(btw, just a tip—you might want to take the over on the word count on this post)
Now let me just sum up a few books that I have squeezed in around some of the others I’ve recently covered.
Barrow’s Boys, by Fergus Fleming (1998) is part of a subgenre that might be called “exploration disaster nonfiction.” In the early 19th century, after the Napoleonic Wars, the British had an excess of naval officers and ships. Sir John Barrow, the Second Secretary of the Admiralty, decided that exploration was the best use for all this extra material and personnel. Obsessed with finding the Northwest Passage and mapping the Niger River, Barrow sent out expedition after expedition, with what could best be called mixed success. A good trip was one in which anyone survived, or at least a journal was retrieved. Despite Barrow’s conviction about the importance of exploration and discovery, he had a knack for sending out huge expeditions that were constantly underfunded, poorly equipped, and based on faulty information; Barrow had his own theories about where and how some places were to be found and even when he was seemingly proven wrong, he would take what evidence he could find from the explorers and push it and shove it until it fit his ideas. When people did insist they were right, he either ignored them or bullied them. All that aside, he did encourage an age of exploration that helped fill in some blank spots on the map (though Barrow didn’t necessarily agree with or appreciate the results). There is much to be learned from this book—for example how to survive an Arctic winter on your ship (essentially turn the ship into a big giant tent, bring lots of canned soup, ward off scurvy with lime, keep an eye on condensation, and put on lots of amateur theatricals to everyone busy during the long, Arctic nights). Or never to ditch your canoes if your making a trek overland, because you never know when you might run into a river that needs to be crossed. Or that eating your boots is a better nutritional choice than lichen. And of course, if you are starving to death, are out of supplies, your expedition has split up into smaller groups in the hope that someone might find help, and you suddenly run into one lone straggler from another group who is somewhat wild-eyed and offers you “wolf meat” from a wolf carcass that he “found” and it tastes funny, well, you might just be a cannibal. Oh, and also, don’t turn your back on said wild-eyed type. In fact, shoot him before he eats, that is, shoots you.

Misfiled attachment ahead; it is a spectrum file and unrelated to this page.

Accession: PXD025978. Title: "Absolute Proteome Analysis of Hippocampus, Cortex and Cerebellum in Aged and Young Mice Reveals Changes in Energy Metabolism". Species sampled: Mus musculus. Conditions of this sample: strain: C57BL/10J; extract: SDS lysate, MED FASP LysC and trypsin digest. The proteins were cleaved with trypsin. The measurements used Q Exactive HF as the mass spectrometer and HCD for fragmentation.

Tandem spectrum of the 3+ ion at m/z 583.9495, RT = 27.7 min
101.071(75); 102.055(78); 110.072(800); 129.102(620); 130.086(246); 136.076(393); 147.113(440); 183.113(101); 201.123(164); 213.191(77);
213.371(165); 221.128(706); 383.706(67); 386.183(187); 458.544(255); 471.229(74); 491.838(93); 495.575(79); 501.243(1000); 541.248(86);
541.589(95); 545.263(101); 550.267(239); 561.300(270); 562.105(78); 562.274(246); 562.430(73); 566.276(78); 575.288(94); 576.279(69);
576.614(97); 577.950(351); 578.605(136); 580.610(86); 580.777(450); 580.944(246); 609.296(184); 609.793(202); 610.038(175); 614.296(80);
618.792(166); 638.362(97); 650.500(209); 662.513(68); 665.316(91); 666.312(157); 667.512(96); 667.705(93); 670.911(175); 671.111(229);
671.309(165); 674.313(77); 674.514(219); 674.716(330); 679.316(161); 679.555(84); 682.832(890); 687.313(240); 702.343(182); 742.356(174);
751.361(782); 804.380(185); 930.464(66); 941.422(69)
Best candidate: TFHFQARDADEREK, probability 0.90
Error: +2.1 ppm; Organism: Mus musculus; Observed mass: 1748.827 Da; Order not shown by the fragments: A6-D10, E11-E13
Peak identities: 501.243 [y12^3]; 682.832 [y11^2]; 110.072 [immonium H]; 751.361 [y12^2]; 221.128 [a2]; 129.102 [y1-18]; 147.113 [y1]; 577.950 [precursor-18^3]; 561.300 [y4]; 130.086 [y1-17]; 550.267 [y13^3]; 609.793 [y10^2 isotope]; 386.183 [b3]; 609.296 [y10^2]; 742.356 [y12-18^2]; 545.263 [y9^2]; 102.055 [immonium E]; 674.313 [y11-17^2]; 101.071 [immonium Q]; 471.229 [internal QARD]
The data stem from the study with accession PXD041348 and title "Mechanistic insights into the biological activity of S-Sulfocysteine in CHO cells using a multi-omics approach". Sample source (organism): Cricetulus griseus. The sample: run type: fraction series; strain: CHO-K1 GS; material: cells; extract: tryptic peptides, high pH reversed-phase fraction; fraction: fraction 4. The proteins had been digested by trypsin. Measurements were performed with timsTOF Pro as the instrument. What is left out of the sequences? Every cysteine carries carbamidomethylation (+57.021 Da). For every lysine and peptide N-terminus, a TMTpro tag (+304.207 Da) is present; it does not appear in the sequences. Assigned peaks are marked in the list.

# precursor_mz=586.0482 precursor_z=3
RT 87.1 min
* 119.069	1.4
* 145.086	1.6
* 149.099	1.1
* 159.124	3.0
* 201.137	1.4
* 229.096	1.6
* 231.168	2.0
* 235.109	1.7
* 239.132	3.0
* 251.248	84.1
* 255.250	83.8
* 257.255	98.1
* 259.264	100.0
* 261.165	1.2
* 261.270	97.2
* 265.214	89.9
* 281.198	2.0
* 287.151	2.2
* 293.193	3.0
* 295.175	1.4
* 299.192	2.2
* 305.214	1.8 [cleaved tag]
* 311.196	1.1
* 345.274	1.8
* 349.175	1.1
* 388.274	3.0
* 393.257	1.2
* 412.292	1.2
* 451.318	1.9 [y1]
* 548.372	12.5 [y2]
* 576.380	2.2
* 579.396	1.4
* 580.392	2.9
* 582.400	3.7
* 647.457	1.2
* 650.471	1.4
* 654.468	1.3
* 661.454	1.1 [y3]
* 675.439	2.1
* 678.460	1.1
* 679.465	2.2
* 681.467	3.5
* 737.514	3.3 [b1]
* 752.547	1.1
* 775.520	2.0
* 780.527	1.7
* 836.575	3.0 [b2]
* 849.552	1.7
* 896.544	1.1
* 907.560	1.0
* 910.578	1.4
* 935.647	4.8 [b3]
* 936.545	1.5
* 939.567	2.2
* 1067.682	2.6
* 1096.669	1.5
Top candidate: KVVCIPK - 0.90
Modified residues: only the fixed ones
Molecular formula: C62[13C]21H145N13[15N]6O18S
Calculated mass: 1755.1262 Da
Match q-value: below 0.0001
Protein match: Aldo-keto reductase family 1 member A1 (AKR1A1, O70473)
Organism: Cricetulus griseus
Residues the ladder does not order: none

Fleming has great material to work with here—startlingly dangerous conditions and locations, characters both stoic and nervous, humble and vainglorious, and in the fine tradition of 19th century British explorers, diligent journal keepers and letter writers. So it’s good stuff to begin with, but Fleming puts it all together quite well, and most importantly, seems to be having a lot of fun. My only complaint is I would have liked more maps, but then again, don’t I always? This book is light and fun, entertaining, somewhat informative, but in the end definitely a bit of a niche subject. Still recommended. Good vacation read.